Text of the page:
The momentum is with Ukraine, but the war is far from over.
That's the assessment by defence and security expert at University of Bath Dr Patrick Bury after the withdrawal of Russian troops from the southern Ukrainian city of Kherson last Friday.
It's rare to see happy scenes when covering the war in Ukraine, rarer still to see such unadulterated joy.
Residents of the city of Kherson, under Russian occupation for around eight months, have had a difficult time. And it’s far from over, but the moments of triumph must be celebrated.
Images of happy Ukrainians embracing arriving soldiers started trickling in on Friday and kept coming throughout the weekend.
Babushkas handing out flowers and hugging uniformed young men, children waving Ukrainian flags, and watermelons everywhere.
Kherson is known for its watermelons, and the fruit has become emblematic of the strength of Kherson.
Ukrainian officials in Kherson say they're racing to restore utilities to the city, but that the humanitarian situation is very serious.
They say that fleeing Russian troops mined critical infrastructure, leaving residents without water, power and gas.
Yaroslav Yanushevich, head of Kherson regional state military administration expressed his happiness at the ongoing celebrations, but he urged caution, saying mine clearance was under way.
"The enemy mined almost everything. I beg you, don't gather in crowded places. Moreover, tomorrow, November 14, de-mining work will be carried out in the city centre. Therefore, I beg you not to drive into the central part of the city. I hope for your understanding."
"Slava Ukraina," he added, "Glory to Ukraine!"
Yesterday evening, President Volodymyr Zelensky said evidence of 400 Russian war crimes had been uncovered in Kherson.
"Investigators have already documented more than 400 Russian war crimes. Bodies of dead civilians and servicemen have been found," Mr Zelensky said in his nightly video address.
He said "stabilisation and the restoration of law" had been established in 226 settlements affecting more than 100,000 residents. Arrests of Russian soldiers and mercenaries were proceeding.
Kherson city has been badly damaged, and its population hurt, and while the temptation is there to see the city’s liberation as an inflection point, what does the future hold?
Dr Bury said the liberation is certainly significant, for two reasons.
"One; symbolically, you know this is the only major city and the capital of an oblast which Russia had taken and had about 380,000 people in it.
"Only six weeks ago, Vladimir Putin said it was part of Russia, was going to stay that way forever and now guess what he's pulled out. And I think militarily it's also significant, but it's the right decision in terms of the Russian perspective. For months that Russian generals have been saying we can't hold this."
Dr Bury said Moscow was having difficulty supplying its troops, describing them as some of Russia’s best soldiers in the whole army. Dr Bury, a former army officer, says from a professional military point of view, the retreat was "the most orderly operation we've seen the Russians commit since the start of the war."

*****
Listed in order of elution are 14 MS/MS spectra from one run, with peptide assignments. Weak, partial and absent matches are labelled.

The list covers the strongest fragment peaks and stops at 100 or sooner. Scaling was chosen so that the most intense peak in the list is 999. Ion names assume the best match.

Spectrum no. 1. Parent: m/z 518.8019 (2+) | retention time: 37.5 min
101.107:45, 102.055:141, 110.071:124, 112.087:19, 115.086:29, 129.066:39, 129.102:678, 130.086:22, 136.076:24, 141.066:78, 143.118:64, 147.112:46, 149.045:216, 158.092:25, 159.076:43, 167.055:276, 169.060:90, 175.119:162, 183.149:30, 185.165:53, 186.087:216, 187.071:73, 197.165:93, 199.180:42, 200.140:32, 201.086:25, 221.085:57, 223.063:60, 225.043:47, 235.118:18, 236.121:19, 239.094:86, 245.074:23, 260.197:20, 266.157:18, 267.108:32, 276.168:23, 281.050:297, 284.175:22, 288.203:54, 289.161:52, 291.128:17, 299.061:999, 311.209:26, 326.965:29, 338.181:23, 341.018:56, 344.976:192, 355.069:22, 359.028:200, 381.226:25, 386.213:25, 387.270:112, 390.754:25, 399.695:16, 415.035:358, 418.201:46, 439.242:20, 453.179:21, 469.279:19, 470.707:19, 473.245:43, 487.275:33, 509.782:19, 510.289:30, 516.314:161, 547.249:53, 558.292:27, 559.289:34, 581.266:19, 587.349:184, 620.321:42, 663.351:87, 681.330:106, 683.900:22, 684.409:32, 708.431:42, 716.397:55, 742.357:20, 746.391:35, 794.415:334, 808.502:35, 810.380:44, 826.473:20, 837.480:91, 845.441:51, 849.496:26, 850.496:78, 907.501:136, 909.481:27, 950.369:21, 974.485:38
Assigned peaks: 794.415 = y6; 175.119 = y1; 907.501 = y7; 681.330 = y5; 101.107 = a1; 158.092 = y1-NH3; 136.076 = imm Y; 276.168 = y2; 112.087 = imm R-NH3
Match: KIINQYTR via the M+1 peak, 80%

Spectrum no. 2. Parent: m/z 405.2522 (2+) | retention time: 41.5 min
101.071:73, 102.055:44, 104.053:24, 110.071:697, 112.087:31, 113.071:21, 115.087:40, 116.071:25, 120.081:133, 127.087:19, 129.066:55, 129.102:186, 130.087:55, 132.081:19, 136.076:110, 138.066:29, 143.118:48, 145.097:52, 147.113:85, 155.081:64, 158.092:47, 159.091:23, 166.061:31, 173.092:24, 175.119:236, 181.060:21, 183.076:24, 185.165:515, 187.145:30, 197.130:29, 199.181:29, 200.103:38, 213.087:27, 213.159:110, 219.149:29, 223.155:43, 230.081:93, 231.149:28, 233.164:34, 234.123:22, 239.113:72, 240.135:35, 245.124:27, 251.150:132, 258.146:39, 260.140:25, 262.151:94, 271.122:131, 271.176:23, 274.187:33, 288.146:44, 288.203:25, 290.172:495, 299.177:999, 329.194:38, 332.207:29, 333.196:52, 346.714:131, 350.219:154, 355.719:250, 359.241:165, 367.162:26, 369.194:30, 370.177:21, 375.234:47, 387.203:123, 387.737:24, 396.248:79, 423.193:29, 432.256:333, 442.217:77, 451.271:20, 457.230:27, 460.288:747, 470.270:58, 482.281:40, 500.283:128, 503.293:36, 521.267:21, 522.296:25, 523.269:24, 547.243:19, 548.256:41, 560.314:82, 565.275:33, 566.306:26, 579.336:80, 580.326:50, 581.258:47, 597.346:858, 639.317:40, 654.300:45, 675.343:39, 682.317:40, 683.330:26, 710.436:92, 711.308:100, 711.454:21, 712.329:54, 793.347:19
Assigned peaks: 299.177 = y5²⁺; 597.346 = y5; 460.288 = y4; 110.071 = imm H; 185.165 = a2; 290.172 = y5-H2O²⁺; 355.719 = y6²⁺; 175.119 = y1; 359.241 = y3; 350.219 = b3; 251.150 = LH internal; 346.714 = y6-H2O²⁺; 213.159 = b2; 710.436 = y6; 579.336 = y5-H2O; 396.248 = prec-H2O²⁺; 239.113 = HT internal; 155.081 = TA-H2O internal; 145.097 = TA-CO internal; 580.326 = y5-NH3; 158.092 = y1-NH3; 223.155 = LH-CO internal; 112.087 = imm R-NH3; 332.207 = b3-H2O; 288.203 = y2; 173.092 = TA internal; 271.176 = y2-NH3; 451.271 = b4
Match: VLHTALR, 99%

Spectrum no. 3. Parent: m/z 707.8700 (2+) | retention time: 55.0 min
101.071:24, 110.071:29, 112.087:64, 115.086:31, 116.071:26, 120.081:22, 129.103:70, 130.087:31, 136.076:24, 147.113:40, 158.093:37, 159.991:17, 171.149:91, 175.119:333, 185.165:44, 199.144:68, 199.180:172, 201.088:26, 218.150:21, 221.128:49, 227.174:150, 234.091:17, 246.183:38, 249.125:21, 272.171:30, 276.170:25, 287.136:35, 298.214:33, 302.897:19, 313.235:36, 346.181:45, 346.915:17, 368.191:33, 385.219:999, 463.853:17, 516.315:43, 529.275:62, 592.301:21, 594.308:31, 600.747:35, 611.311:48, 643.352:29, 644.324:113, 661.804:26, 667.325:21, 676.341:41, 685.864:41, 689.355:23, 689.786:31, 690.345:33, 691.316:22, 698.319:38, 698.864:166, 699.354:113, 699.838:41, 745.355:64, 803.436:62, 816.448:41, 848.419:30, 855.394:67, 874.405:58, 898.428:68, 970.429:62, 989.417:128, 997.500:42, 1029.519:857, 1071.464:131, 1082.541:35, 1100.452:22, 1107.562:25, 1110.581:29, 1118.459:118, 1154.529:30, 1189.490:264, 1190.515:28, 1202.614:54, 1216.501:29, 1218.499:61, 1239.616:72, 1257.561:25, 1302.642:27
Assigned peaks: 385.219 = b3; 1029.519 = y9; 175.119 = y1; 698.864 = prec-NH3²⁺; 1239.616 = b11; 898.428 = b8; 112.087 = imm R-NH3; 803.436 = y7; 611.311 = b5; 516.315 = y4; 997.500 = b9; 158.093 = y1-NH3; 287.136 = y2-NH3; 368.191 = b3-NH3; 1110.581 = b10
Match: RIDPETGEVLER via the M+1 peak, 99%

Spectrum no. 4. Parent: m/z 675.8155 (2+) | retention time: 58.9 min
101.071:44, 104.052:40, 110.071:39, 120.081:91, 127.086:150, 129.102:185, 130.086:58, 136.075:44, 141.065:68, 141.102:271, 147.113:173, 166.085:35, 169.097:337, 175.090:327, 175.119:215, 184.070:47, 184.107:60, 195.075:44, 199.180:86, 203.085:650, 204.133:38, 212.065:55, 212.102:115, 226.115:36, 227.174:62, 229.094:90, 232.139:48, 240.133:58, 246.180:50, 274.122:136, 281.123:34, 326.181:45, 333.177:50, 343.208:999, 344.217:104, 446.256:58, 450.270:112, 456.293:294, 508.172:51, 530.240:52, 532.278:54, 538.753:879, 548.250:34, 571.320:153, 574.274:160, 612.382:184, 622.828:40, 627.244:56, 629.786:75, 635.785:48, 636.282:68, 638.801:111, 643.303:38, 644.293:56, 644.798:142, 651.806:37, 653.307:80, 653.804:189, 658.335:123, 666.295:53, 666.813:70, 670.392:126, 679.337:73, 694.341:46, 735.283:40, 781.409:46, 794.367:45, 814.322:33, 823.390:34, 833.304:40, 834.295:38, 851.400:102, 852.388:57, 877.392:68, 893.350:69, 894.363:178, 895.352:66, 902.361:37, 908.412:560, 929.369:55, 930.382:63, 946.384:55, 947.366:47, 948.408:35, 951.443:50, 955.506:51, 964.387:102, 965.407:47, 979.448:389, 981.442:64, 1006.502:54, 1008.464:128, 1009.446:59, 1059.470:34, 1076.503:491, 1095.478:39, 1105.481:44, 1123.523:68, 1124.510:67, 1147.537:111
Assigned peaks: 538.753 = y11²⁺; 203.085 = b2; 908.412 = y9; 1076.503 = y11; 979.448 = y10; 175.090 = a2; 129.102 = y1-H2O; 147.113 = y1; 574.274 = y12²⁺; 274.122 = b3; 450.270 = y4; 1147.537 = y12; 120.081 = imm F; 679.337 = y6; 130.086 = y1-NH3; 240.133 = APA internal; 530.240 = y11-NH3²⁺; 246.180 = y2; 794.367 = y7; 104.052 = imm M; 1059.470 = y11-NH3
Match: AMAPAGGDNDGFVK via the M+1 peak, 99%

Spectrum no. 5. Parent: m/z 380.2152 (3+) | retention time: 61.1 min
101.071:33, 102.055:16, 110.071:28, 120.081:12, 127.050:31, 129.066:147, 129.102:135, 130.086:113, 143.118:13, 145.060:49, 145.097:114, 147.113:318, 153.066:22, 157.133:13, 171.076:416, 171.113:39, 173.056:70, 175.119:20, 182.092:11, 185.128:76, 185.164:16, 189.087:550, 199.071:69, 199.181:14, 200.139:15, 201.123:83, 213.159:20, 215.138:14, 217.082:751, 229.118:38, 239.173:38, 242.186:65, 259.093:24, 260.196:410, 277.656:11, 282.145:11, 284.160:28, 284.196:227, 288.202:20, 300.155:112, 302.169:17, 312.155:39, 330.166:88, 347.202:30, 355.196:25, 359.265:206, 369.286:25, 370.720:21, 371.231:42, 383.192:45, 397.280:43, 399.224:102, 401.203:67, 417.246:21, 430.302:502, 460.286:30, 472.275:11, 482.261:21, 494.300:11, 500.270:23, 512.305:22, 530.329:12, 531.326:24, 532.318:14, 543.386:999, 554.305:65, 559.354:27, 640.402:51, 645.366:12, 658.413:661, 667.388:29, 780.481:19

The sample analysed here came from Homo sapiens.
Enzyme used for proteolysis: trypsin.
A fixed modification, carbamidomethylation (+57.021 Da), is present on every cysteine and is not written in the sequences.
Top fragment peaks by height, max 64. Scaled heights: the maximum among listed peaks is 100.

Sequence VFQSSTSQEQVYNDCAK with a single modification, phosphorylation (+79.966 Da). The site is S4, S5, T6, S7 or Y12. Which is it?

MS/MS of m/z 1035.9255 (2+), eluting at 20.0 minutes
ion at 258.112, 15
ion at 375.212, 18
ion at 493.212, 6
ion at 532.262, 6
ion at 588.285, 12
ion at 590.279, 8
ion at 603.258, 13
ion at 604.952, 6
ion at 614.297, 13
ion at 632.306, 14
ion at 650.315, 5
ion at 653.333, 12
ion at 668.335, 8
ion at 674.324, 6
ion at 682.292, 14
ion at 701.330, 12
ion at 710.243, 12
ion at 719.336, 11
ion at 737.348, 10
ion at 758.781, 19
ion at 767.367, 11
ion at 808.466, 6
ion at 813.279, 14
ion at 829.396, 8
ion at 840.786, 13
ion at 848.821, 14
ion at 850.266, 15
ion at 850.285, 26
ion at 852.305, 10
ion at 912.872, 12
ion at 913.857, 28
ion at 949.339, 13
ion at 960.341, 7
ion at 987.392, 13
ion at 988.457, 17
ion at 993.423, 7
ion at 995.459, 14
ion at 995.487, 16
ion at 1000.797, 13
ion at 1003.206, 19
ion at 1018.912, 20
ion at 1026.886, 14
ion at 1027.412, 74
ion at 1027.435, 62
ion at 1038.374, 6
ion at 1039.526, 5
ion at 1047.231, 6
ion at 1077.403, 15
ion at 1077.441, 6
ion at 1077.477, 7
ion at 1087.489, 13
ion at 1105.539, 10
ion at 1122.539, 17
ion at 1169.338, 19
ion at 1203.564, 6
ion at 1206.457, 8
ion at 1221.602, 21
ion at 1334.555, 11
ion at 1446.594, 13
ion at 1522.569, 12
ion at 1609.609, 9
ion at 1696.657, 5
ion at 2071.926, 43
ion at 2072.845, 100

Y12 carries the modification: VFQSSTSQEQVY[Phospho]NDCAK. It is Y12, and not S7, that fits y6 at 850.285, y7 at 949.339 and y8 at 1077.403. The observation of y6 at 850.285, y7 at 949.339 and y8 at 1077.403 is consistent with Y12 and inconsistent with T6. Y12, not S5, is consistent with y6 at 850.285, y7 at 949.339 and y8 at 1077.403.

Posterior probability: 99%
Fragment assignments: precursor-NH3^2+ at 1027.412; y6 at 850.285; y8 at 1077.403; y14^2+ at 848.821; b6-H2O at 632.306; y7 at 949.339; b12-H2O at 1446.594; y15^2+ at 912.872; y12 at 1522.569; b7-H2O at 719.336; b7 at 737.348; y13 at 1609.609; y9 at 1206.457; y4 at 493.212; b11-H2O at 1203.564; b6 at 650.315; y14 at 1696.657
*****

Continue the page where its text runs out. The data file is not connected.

So, what next for the Russian army, who retreated eastwards across the Dnipro River last Friday?
Dr Bury said they will regroup where they are and hope that the Dnipro River will provide a natural barrier, as it is about 1km at Kherson city.
"Of course, the Russians can still continue to shell Kherson if they want to, and that remains to be seen if they do, but their plan is to hold that bank. The problem for them is actually further up, near Zaporizhzhia."
He said Russian forces "are still vulnerable to a flanking manoeuvre [by Ukrainian troops] from the north coming down. And this is something I'd expect to see materialize, certainly by late spring next year."
There has been some speculation about whether winter will bring a lull in fighting, but Dr Bury said while winter makes things harder, "both sides know how to fight in winter, so it might slow things down a bit, but the Ukrainians are keen to keep moving.
"They know that ultimately the clock is ticking on Western support, on the potential that Putin eventually will escalate and so they want to keep taking back as much of their country as they can.
"So that's why you would expect to see more things happening in other areas as well, but I think, as happened in the past, the major offensive will happen in late spring and summer next year."
And of course, the Ukrainians have said that there is still bitter, bitter fighting in the east of Ukraine that's ongoing.
Welcoming the progress in Kherson, Kyiv has warned that while this battle might be over, the war was far from won.
Dr Bury agreed.
"The momentum is with Ukraine at the moment. I think next summer you'll see not only Ukrainian troops with better equipment coming into the fore, with better training; mobilised civilians, essentially. You'll also see some Russians doing the same and the question is; who's going to be more effective?
"My hunch is, the Ukrainians will launch a series of counter offensives which will cause the Russians all sorts of problems and then Vladimir Putin will escalate up the nuclear ladder but not actually use weapons."